Lean Design

RFP Proposal and Contract Language for using Last Planner® in Design

This blog post discusses the use of Last Planner® in Design, and the language used here can be easily incorporated into Requests for Proposal or even Design Contracts and Consultant contracts (consult your own attorney).

The Last Planner® In Design

The use of The Last Planner® in design couples naturally with the use of Target Value Design, providing a proven Lean methodology for the team to collaboratively break down design tasks into smaller batches and efficiently execute design. During the design project kick-off, a milestone level pull plan will be performed by the project team that will validate the design milestones in this proposal, and then a phase pull plan will be developed by the design cluster members to break down design tasks into smaller batches. Great efficiency is gained by working in these batches that are far smaller than the standard Schematic, Design, and Construction drawing sets due to greater flexibility in delivering dates and not constraining unrelated design subcomponents to the same delivery date.

These batches determined by the component groups will be the roadmap for how and when to perform design subcomponents are part of the Target Value Design. The project Big Room will also be important here as a place where the team comes together regularly to update their pull plan and perform phase pull plans for additional phases of design.

Phase Pull Plans, Look Ahead Planning, and the Make Ready ProcessPhase Pull Plans, Look Ahead Planning, and the Make Ready Process

During Phase pull plans, team members plan backwards from a major milestone. We use slightly different language from LPS in construction, specifying, “The Get”– what is needed to do the task; “The Do”– what work is to be done; and “The Give” – who we give the completed task to. Working backwards in a group is simple yet powerful, this subtle difference has a profound impact on schedule, eliminating the waste associated when the Do-er overdesigns or presupposes the wrong need. Some of the major elements:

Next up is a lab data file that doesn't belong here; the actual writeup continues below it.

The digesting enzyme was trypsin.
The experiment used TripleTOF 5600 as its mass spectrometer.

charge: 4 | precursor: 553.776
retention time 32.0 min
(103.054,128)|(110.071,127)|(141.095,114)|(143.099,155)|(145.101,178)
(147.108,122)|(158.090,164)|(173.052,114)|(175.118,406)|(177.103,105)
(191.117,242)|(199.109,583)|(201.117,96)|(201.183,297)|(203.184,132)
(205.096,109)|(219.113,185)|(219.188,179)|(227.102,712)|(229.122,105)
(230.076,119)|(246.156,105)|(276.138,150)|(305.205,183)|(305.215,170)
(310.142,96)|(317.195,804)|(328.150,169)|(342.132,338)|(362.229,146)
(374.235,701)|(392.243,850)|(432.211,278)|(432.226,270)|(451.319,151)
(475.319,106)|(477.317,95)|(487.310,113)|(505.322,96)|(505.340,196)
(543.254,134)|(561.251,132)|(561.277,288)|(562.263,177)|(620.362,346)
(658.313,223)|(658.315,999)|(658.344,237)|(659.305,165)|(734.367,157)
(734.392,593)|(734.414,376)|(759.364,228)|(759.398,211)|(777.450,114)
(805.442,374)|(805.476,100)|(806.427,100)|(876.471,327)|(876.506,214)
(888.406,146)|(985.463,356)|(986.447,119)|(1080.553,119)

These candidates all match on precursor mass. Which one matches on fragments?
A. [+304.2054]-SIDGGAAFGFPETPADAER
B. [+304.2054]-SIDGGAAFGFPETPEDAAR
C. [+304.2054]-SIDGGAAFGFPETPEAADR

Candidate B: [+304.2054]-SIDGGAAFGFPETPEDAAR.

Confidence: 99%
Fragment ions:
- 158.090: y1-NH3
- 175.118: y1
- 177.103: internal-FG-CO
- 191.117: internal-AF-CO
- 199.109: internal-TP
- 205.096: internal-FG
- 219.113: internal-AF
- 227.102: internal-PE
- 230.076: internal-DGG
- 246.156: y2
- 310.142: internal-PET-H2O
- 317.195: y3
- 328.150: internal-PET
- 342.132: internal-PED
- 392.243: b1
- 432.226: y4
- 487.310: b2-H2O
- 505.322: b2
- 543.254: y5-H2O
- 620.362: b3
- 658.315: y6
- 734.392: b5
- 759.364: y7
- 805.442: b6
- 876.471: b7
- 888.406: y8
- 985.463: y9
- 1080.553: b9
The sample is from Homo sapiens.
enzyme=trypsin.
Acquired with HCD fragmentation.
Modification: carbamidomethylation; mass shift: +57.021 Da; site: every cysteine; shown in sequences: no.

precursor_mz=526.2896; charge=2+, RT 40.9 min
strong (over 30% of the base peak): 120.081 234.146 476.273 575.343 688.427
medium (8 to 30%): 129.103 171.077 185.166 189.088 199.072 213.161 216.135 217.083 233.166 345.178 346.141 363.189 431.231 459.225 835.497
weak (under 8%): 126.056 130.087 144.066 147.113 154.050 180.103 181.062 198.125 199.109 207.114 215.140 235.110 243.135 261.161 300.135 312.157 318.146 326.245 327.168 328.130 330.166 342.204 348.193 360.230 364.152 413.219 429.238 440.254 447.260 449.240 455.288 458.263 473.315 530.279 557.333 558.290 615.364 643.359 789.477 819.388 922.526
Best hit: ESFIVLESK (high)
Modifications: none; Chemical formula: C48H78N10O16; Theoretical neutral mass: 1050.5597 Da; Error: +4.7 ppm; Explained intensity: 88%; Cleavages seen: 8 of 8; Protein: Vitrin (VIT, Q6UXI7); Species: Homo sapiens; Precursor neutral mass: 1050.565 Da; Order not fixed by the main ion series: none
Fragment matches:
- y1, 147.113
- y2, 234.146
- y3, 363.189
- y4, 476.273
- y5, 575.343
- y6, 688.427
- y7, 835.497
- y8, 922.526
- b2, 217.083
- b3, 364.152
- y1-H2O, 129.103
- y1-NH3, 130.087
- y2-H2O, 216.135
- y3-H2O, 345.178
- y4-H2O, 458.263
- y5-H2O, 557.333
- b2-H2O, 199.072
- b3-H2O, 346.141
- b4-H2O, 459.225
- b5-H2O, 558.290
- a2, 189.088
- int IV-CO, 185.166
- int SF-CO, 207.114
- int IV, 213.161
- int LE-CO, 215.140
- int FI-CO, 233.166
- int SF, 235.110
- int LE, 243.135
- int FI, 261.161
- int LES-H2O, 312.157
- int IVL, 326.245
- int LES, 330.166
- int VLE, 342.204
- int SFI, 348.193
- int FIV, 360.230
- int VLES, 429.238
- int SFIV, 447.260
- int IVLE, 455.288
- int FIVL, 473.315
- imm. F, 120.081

• “The Give,” the recipient of the task (NOT the Do-er), specifies what’s needed for the task, their conditions of satisfaction.

  • Negotiate needs and time to complete tasks.

  • Make person-to-person commitments between team members – example: “Jacky commits to Joe” rather than “Architect commits to Builder”

Team members will meet every two weeks (as opposed to weekly with LPS in construction) review completed design work and upcoming milestones, identify and remove constraints, and then make new commitments for upcoming work. The Pull Plan drives project decision making, identifying the ‘last responsible moment’ and getting group buy-in. While all in the group do not share in the decision making, all understand the need, outcome, and impact. These sessions will also be heavily influenced by Big Room integration events, where all relevant groups gather to winnow and decide on design sets.

Planned Percent Complete is tracked for the group and should increase over time as the team members’ trust in each others ability to make reliable promises grows. This reliability and predictability greatly reduces conflict and enables faster design development.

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